Protected culture method (i.e., high and low tunnel) will be the main plot. One planting in the spring and fall/winter season will be conducted to evaluate the optimal plant establishment method. One variety of romaine (e.g., ‘Green Forest’) and bibb (‘Harmony’) head lettuce will be direct seeded or transplanted. The varieties will be the split plot with planting method the split-split plots. Stand percentage, labor, vigor, days to first harvest, fresh weight per unit area, quality, stress and pest tolerance will be evaluated for planting method.
Sequential Planting Evaluations:
A variety of head lettuce (bibb and romaine) and spinach which has acceptable horticulture traits within a specific warm and cool growing season will be chosen for sequential planting studies. The varieties will be sequentially direct seeded (spinach) or transplanted (lettuce) at 10-14 day intervals per growing season within a high tunnel or low tunnel structure. For example, in the spring/summer season (March 1-June 1) and the fall/winter cropping cycle, (August 1-November 1), a total of twelve sequential plantings will be made. The fall/winter planting evaluation will be planted in the same beds used for spring/summer production. A planting log will be created to determine a date of harvest from sowing date based on the season of the year and season extension structure. Each planting date will be replicated a minimum of three times per cultivar. This evaluation will determine the planting window for head lettuce and baby leaf spinach for uninterrupted supply throughout the year. Sequential planting evaluations will be performed at the WVU Kearneysville Tree Fruit Research and Education Center by the PL
Record Keeping and Enterprise Budget Development:
Grower-cooperators will keep a log of production inputs related to head lettuce and spinach production within high and low tunnels. One cooperator uses organic inputs while the PL and another cooperator will be using synthetic inputs so an enterprise budget for both conventional and organic production of the leafy green crops will be created.
Postharvest and Food Safety Training:
Each site will serve as a training platform for new growers wishing to grow leafy greens for the Farm-to-School/Institution program. Two counties in the Eastern Panhandle will be the school buyers while the regional Veterans Administration Hospital in Martinsburg, WV will be the hospital buyer. Growers will be trained on the proper method of harvesting both head lettuce and baby leaf spinach. Proper washing, packaging and cooling will be demonstrated. Proper sanitation and food safety best management practices for leafy greens will be documented and provided to all interested growers.
May 15, 2016: Establish leafy green cultivar evaluation test plots at cooperator’s farms and WVU Kearneysville Farm. Project Leader will grow all lettuce plugs (transplants) for cooperators. Spinach will be direct seeded. Assemble low tunnel structures. Cooperators will record labor and other input costs.
June 5, 2016: Cooperating growers and PL will meet with institutional food service directors to discuss postharvest handling, packaging, and food safety specifications for leafy greens.
August 10, 2016: Begin sequential planting evaluation of head lettuce and spinach at WVU Kearneysville Farm. Begin harvest of baby leaf spinach cultivar evaluations. Conduct a workshop with cooperators and interested growers demonstrating harvest and postharvest handling.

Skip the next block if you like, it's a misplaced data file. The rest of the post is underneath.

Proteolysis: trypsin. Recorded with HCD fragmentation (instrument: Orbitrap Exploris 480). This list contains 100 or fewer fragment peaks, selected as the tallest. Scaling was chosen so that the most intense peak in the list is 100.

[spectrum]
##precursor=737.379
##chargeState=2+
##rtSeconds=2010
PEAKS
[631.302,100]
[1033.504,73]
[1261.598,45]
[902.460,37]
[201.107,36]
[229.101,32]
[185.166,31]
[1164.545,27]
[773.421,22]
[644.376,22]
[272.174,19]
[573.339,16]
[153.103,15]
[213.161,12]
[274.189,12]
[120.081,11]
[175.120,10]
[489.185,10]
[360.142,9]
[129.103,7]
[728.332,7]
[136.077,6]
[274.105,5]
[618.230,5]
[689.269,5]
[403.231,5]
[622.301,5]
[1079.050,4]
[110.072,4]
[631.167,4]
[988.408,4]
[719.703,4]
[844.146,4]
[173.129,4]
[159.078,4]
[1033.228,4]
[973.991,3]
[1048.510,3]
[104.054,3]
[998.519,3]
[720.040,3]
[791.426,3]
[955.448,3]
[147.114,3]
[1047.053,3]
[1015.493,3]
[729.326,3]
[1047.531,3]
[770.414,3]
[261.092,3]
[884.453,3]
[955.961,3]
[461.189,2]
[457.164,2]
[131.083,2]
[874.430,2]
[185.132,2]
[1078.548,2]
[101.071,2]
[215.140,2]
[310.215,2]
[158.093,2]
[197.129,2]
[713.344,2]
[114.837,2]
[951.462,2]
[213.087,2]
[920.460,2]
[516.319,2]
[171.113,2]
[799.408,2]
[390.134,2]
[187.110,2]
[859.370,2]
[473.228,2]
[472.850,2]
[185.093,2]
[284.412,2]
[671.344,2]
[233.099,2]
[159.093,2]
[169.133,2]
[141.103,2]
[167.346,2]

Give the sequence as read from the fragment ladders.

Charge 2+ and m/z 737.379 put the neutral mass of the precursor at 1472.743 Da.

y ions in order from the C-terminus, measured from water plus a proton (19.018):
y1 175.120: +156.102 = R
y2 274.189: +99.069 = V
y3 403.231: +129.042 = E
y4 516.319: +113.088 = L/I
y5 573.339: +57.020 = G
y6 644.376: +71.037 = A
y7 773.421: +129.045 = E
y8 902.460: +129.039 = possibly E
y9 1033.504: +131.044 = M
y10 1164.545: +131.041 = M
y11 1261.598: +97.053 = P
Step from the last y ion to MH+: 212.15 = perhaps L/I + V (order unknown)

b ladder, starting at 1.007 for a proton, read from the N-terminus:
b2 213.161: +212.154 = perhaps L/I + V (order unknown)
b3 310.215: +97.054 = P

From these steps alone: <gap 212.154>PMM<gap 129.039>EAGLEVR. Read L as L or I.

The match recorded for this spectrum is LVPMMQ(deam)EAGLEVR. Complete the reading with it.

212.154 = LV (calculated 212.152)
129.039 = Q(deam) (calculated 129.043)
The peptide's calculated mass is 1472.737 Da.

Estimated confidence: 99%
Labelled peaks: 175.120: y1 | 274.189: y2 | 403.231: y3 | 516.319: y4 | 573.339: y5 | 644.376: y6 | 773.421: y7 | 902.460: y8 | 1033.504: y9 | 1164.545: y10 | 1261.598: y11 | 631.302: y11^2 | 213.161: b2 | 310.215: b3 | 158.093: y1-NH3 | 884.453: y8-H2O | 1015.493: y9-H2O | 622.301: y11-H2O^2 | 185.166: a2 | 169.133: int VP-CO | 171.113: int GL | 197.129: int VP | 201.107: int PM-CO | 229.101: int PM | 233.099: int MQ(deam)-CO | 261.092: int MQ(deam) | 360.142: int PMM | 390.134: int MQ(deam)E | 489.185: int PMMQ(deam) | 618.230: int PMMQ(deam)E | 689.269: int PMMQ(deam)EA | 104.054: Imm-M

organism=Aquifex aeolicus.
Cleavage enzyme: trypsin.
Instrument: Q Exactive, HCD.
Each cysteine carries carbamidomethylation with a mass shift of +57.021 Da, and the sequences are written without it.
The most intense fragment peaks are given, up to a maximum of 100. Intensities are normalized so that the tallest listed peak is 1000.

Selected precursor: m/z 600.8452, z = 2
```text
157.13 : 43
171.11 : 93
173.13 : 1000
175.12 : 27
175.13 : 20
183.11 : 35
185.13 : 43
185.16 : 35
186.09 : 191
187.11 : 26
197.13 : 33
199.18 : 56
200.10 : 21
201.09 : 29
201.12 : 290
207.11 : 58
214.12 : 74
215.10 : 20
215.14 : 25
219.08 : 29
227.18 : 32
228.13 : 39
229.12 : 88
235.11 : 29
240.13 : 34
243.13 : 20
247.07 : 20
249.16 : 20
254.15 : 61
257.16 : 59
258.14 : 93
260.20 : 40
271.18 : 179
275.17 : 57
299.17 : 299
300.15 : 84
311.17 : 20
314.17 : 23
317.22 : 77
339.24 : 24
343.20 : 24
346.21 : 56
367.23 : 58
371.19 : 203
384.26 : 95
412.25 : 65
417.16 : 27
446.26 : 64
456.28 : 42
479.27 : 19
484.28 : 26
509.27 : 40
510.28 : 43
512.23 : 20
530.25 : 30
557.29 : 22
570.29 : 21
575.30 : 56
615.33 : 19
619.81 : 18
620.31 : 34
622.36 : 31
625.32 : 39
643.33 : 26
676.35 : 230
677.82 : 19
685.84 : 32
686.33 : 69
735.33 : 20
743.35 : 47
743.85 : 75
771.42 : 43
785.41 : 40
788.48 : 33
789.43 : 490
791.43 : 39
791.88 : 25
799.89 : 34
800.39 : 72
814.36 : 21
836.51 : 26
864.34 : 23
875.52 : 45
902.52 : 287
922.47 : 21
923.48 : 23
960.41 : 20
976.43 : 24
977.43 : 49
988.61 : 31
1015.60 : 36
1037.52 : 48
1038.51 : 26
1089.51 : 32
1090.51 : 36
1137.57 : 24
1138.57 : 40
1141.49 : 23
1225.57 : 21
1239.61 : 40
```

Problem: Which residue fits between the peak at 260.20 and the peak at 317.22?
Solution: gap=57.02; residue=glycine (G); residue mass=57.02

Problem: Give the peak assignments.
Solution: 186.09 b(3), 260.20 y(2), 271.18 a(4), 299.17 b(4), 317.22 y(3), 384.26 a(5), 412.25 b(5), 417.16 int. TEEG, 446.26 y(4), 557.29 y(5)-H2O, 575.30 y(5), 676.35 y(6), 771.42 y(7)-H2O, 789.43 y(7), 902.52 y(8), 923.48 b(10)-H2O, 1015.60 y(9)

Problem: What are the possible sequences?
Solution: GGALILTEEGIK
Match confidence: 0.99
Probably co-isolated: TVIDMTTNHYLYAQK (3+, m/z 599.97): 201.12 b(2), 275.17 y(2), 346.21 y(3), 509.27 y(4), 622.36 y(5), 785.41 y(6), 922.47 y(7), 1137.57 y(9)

August 20, 2016: Evaluate planting methods (transplant vs. direct seeding) for 2 cultivars of head lettuce within high and low tunnels during warm season.
August 25, 2016: Conduct a leafy greens IPM workshop with cooperators and other interested growers.
October 1, 2016: Harvest cultivar trials. Instruct growers on techniques to harvest, cool, wash and package lettuce and loose-leaf, baby spinach. Leafy greens will be transported immediately to cooperating schools and/or VA hospital.
October 2016: Begin harvest of sequential planting trials. Conduct a workshop on harvesting for head and loose-leaf greens. Postharvest handling workshop will be conducted with cooperators and interested growers in the Eastern Panhandle region.
June 1, 2017: Evaluate heat tolerance of head lettuce and spinach varieties in high and low tunnels with shade fabric.
August 1, 2017: Establish fall/winter season cultivar evaluations of head lettuce and spinach in high and low tunnel systems. Cooperators will record labor and production inputs
August 5, 2017: Evaluate sequential planting of head lettuce and spinach in the cool season.
August 25, 2017: Begin harvest of trials. Leafy greens will be transported immediately to cooperating schools and hospital.
September, 2017: Evaluate planting methods (transplant vs. direct seeding) for 2 cultivars of head lettuce within high and low tunnels during cool season.
November, 2017: Conduct grower workshops on harvesting and postharvest handling of leafy greens in cool weather. Protocol for using row covers within high tunnels will be discussed.
December, 2017: Continue harvesting trial plots. Measure nitrate levels of winter lettuce and spinach. Begin analysis of data. Submit variety trial data to Variety Trial Reports.
January, 2018: Create enterprise budgets for high and low tunnel leafy greens (conventional and organic). Write a production guide for high tunnel head lettuce and spinach production.
February, 2018: Present results at Mid-Atlantic Fruit and Vegetable Conference and West Virginia Small Farm Conference.
February, 2018: Cooperators and PL meet with institutional buyers to discuss supply and postharvest issues.
March, 2018: Develop a succession planting graph for high and low tunnel head lettuce and baby leaf spinach production.
March 31, 2018: Project end date. Final report
We will host four workshops at cooperator’s farms and the WVU Kearneysville Farm training growers on topics such as production, IPM, harvesting, postharvest handling, economics, marketing and food safety of head lettuce and baby leaf spinach for institutional markets.
Results will be presented at the 2017 Mid-Atlantic Fruit and Vegetable Conference in Hershey, PA and the West Virginia Small Farm Conference in Charleston, WV. West Virginia University Extension Personnel will be informed of results at the annual agriculture extension conference in spring, 2017 and 2018. Digital images of leafy greens production, postharvest handling and food safety will be taken. Images will be used to create Powerpoint presentations and publications for educating new growers interested in leafy green production.
Enterprise budgets will be incorporated in a high tunnel and low tunnel leafy green fact sheet or production guide created by the PL and published through WVU Extension Service. The production guide will be available as a hard copy or printable document from the WVU Extension Commercial Horticulture website. Cultivar trial results will be published in the Midwest Variety Trial Report, and variety recommendations added to the 2017-18 Mid-Atlantic Vegetable Production Guide.